Chicken is recognised as a key reservoir for this pathogen, according to the FSA.
A spokesman for the agency told FoodManufacture.co.uk:“Current evidence indicates that 60 – 80% of human cases of Campylobacter can be attributed to raw poultry meat.
“We would like to monitor this trend over time to determine any changes – which may be linked to reductions in levels of Campylobacter in chicken – and monitor the extent of changes in attribution to other foods.”
To survey those trends, the FSA is inviting tenders to carry out a molecular-based surveillance and research into the sources of UK Campylobacter infections.
“The FSA is hoping to achieve a reduction in the percentage of the most heavily contaminated chickens in the UK from a baseline of 27% in 2008 to 10% in 2015,” said the spokesman.
He added that the research would allow the more precise targeting of control measures.“It will alert us to other food sources that may be contributing to human illness. And those that may require targeted action … similar to our current priority to target reductions in Campylobacter in chicken,” he said.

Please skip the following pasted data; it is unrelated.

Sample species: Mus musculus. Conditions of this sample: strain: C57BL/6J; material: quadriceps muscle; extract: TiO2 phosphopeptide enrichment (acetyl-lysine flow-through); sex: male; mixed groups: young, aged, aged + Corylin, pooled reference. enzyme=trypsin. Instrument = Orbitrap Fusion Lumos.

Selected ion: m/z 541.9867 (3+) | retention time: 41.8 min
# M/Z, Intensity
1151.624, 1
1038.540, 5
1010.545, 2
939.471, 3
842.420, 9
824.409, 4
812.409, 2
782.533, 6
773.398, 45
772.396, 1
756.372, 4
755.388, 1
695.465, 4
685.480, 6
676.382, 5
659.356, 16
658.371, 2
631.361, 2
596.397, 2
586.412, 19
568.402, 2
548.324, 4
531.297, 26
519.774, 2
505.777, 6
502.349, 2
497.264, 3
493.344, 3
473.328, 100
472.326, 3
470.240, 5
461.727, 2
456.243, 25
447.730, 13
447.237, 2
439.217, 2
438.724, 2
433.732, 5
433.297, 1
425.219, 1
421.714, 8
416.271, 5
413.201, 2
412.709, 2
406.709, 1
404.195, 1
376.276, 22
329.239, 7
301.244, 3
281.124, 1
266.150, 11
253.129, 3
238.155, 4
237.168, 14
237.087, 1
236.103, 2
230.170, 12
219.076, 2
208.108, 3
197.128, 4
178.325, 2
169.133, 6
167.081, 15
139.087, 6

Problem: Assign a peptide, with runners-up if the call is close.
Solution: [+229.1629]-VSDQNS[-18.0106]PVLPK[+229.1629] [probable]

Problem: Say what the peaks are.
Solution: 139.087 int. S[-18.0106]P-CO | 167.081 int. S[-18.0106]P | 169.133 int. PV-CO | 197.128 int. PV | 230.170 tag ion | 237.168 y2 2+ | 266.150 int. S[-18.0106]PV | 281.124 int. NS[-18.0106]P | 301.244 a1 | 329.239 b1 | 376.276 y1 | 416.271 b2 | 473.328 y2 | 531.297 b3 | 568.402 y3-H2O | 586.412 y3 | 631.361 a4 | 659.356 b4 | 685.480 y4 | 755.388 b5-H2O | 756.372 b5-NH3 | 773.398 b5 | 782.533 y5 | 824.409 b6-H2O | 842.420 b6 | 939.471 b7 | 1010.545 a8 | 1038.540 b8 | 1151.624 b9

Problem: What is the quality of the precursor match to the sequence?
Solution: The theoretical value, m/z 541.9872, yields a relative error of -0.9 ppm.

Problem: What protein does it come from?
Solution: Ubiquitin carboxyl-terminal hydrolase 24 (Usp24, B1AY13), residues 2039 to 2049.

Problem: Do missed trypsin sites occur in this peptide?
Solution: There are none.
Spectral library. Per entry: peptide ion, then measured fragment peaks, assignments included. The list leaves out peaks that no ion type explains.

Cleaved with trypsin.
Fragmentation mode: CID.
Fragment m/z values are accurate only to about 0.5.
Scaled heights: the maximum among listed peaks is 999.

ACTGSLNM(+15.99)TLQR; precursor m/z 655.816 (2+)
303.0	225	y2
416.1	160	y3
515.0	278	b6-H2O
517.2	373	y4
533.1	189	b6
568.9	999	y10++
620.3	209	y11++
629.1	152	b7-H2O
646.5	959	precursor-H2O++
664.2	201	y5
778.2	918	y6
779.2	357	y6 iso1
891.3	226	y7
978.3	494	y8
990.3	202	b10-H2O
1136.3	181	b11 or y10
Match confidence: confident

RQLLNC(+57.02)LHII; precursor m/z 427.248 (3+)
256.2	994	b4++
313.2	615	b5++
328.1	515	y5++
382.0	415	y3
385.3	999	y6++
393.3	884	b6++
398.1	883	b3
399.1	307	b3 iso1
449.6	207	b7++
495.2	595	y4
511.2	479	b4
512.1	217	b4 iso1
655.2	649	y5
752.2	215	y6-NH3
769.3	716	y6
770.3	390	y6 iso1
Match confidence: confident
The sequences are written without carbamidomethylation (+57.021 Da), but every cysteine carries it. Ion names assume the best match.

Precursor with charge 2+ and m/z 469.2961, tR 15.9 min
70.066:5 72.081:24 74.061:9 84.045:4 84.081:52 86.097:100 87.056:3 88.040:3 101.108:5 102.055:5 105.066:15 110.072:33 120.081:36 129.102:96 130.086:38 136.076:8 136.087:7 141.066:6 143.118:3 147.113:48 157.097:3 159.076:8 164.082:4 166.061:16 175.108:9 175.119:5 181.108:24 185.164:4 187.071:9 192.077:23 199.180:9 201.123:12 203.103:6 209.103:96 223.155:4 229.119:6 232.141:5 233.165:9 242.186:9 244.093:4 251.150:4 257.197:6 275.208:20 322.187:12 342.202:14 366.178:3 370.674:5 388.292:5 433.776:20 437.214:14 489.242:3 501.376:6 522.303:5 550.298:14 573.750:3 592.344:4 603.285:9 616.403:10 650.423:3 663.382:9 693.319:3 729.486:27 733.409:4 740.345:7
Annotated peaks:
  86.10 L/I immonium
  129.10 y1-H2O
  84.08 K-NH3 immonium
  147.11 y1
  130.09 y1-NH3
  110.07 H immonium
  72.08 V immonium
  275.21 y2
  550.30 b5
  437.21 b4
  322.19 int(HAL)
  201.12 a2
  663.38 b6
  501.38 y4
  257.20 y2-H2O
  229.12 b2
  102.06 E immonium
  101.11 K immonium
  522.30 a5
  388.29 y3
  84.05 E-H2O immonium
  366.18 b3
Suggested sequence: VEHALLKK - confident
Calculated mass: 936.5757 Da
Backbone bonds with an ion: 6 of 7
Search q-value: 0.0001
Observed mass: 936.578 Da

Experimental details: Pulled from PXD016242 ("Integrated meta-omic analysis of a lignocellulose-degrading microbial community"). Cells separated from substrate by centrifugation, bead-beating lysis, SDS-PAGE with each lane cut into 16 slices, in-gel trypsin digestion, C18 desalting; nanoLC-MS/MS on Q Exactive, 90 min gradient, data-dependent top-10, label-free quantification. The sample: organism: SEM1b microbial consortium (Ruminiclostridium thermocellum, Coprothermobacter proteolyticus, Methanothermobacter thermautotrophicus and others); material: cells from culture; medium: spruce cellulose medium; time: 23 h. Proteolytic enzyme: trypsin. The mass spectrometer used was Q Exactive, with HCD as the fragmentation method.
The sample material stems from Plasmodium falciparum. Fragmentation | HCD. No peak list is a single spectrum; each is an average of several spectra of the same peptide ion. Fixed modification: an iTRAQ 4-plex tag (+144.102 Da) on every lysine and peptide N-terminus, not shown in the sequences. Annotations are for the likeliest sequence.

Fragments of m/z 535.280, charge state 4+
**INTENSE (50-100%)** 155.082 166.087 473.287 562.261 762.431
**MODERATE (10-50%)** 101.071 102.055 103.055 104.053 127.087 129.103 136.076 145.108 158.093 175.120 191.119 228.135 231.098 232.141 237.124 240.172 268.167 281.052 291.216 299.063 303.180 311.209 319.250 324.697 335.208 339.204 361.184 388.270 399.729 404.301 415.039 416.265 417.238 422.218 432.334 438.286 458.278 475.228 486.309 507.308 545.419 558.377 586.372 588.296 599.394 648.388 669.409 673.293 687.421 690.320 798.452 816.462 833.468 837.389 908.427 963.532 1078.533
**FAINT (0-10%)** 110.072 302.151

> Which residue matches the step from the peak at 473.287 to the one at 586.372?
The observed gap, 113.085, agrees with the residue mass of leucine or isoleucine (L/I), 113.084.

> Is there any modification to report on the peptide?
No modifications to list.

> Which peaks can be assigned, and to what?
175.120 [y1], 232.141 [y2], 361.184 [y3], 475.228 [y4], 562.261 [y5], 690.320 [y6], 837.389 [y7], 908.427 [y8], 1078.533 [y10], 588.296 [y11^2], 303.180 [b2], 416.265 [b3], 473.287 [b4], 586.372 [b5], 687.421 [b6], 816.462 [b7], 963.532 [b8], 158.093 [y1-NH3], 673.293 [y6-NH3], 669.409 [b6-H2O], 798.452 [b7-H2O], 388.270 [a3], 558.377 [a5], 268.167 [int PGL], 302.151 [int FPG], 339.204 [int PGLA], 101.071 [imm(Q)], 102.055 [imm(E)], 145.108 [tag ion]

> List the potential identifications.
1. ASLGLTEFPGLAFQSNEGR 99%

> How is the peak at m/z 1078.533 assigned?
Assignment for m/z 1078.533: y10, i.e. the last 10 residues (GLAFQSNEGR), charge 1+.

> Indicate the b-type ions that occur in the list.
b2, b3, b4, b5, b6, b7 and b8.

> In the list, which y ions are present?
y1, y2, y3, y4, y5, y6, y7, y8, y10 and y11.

Campylobacteriosis is estimated to have caused 108 deaths in 2010 – the latest year for which full statistics are available, said the FSA.
In 2008 in England and Wales, there were 76 deaths, 15,000 hospitalisations and an estimated 321,000 cases of campylobacteriosis. It was estimated to have cost the economy more than £583M.
Campylobacter cases increased from 1989 to 2000, fell between 2000 and 2004 and have risen again since 2004, according to the Health Protection Agency.
Risk management programme
The FSA study is part of the agency’s risk management programme, which features in its Foodborne Disease Strategy for 2010 – 2015.
Applications for the research must be completed by June 2012. The contract will be awarded in October with the project beginning in November. For more information, click here.
Meanwhile, a report by consumer watchdog Which? earlier this month revealed that one-in-five supermarket chickens was contaminated with Campylobacter.
The results showed a reduction in the presence of Campylobacter by nearly 50% since 2009.
To read more, click here.